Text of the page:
Callum3 December 2019 at 10:14 am #581688DawsonParticipant
There are a few, some:
The Cambridge Star Atlas (2011), copies available for under £10.
Uranometria 2000 volume 1 (1987), copies available for £25.
Sky Atlas 2000.0 (1985), cheapest seems to be about £40 but it is lovely.
Star Atlas of Reference Stars and Non-stellar Objects (1969), copies £50.
Interstellarum Deep Sky Atlas: Desk Edition (2014), copies £65 or so.
Millennium Star Atlas 3 Volume Boxed Set (2006), £600 or so…
The first two are fine; you can probably find a way to look at them all inside online somewhere. I really do like Stellarium though which is usually my first port of call, with all the added star databases loaded in.3 December 2019 at 11:47 am #581691
Seconded! A superb atlas. I used it on the last session at the telescope.3 December 2019 at 12:02 pm #581693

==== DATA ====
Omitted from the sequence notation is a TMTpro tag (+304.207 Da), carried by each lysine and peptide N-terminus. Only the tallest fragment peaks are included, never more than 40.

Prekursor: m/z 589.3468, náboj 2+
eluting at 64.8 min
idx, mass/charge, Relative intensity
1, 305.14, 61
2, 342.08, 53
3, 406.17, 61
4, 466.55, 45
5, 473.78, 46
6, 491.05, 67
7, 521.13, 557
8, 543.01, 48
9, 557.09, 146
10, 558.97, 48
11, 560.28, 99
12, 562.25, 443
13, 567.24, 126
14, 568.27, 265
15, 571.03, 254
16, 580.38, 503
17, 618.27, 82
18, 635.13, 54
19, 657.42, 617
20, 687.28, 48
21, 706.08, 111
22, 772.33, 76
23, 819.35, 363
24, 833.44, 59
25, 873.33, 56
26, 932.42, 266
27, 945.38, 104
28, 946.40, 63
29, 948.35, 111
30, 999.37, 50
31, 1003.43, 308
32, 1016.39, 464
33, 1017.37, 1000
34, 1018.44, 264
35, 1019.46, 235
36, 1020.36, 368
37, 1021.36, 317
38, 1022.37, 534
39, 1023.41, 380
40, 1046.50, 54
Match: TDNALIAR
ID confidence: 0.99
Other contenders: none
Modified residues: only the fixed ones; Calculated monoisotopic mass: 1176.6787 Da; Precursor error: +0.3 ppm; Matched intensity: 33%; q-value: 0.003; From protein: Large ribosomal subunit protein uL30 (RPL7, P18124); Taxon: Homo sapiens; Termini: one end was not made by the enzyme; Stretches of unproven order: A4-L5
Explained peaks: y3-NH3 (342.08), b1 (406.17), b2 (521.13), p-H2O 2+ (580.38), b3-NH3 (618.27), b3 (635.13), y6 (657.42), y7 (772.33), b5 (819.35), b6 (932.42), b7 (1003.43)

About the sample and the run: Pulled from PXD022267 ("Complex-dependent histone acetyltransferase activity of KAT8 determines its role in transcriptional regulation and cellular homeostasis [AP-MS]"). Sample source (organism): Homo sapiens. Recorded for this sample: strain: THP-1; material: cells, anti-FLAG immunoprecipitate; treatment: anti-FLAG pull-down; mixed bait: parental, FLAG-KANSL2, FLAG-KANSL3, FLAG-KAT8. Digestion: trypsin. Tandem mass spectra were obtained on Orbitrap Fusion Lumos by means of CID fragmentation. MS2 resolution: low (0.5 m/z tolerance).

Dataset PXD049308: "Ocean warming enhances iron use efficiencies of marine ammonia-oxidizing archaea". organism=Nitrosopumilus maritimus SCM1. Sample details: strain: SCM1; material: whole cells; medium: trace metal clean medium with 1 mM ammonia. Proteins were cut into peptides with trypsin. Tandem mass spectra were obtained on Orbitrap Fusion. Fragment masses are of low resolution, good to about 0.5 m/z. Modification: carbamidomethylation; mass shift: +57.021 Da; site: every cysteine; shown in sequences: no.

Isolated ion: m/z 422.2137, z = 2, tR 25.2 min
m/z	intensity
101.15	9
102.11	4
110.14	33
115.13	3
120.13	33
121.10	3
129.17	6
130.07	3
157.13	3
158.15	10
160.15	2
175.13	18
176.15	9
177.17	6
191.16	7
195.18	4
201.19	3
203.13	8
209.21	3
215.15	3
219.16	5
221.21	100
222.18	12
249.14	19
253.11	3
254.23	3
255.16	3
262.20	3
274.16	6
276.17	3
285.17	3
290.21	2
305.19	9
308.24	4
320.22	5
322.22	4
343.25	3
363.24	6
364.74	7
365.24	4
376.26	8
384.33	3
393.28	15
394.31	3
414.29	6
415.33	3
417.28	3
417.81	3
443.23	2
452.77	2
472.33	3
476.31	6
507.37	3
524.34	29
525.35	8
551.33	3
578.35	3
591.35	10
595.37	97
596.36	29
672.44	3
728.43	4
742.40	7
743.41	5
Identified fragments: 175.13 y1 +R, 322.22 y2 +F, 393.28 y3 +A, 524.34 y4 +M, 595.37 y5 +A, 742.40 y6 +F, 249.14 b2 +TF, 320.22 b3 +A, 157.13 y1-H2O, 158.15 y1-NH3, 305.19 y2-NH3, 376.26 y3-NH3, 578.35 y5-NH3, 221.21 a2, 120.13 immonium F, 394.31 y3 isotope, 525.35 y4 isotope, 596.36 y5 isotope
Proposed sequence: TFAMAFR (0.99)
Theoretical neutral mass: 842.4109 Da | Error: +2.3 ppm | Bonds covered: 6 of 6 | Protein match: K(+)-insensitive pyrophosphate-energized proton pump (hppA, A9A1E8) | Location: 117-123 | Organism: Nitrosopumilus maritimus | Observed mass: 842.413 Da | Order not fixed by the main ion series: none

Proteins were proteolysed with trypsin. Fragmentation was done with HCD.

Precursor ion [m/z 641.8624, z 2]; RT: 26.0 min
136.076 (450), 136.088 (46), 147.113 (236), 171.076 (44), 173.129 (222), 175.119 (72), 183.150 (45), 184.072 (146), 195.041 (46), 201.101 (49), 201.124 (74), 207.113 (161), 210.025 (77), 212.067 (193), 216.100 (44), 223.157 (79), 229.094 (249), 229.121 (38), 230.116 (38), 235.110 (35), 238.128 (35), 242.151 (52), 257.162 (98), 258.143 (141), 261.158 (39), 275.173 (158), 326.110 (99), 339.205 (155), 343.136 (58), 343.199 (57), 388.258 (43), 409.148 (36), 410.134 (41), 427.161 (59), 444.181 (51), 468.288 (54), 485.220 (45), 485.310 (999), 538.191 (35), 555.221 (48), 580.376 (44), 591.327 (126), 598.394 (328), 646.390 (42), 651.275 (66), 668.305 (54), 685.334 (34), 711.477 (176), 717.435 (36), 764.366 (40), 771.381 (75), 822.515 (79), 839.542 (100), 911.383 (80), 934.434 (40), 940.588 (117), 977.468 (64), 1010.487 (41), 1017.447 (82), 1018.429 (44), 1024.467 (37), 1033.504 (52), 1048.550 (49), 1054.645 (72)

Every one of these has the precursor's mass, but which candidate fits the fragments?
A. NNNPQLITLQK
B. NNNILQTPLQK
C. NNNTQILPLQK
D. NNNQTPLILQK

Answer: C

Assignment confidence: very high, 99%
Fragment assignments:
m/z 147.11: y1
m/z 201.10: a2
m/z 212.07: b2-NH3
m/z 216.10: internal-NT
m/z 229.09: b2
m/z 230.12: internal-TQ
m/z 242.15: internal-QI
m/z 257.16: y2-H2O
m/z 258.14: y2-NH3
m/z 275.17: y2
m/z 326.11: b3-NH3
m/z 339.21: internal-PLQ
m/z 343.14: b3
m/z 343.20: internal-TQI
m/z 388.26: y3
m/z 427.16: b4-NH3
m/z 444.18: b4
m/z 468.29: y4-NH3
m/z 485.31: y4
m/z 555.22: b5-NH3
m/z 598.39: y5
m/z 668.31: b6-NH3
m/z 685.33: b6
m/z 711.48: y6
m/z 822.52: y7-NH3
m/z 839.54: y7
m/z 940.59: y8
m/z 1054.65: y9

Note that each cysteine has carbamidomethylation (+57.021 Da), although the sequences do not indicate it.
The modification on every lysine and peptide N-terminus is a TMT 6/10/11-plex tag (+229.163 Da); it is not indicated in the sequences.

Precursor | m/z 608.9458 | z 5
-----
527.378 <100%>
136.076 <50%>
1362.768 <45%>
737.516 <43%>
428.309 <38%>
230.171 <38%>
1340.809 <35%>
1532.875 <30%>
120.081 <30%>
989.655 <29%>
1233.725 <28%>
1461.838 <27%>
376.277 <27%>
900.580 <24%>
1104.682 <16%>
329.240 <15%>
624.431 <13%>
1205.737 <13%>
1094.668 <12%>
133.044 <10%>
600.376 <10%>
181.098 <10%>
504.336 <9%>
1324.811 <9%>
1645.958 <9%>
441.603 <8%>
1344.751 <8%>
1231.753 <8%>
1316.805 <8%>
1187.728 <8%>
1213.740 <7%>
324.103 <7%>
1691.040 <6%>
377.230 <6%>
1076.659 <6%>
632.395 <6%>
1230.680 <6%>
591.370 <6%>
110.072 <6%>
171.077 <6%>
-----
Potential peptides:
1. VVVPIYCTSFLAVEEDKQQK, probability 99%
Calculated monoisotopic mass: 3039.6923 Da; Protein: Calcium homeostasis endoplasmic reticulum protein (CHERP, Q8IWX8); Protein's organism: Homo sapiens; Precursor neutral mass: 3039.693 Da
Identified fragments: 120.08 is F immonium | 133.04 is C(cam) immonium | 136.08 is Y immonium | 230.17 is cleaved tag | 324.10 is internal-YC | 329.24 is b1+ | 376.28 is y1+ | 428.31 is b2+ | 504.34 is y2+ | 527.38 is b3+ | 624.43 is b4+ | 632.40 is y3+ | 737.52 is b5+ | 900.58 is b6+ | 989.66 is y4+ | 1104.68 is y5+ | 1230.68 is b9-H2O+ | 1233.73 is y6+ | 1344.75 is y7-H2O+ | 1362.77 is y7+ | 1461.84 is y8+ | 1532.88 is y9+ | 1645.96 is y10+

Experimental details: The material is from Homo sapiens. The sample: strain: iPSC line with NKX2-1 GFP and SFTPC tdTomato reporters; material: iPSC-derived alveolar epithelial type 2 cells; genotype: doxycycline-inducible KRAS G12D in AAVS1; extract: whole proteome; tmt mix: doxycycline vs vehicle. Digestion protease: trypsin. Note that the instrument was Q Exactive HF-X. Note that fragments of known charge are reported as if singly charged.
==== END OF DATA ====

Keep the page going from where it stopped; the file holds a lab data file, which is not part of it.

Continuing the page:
No need to stick with your copy except for sentimental reasons. Second-hand copies are dirt cheap. I’ve five different editions in the library, none of which cost me more than a few pounds. The first (1910) edition was was given to me by a friend whose astronomer father had died recently. It’s been well-used for the last century and ought to be re-bound professionally.
If you wish I can put you in contact with a guy who is down-sizing his library and from whom I bought the Tycho catalogue. He had a copy of Hans Vehrenberg’s “Photographischer Stern-Atlas” which goes down to mag 14 or so. Don’t know whether it is still for sale.3 December 2019 at 12:16 pm #581692
I don’t have this one, but I do have the full 17-volume Tycho & Hipparcos catalogue which I picked up 2nd hand for £250.
The relevance is that volumes 14-16 are essentially the MSA, though printed at a slightly smaller scale. A superb atlas.
Incidentally, if you are going for Uranometria 2000, get Vol 2 as well. Otherwise you will be restricted to the northern hemisphere. Even up in sub-arctic Britain quite a bit of the southern sky is visible. I wish I had realised that when I bought only V1 and now regret the decision to save money.
Added in edit: just bought a “like-new” copy of U2000-V2. Thanks for prompting me!3 December 2019 at 1:50 pm #581694Peter GudgeonParticipant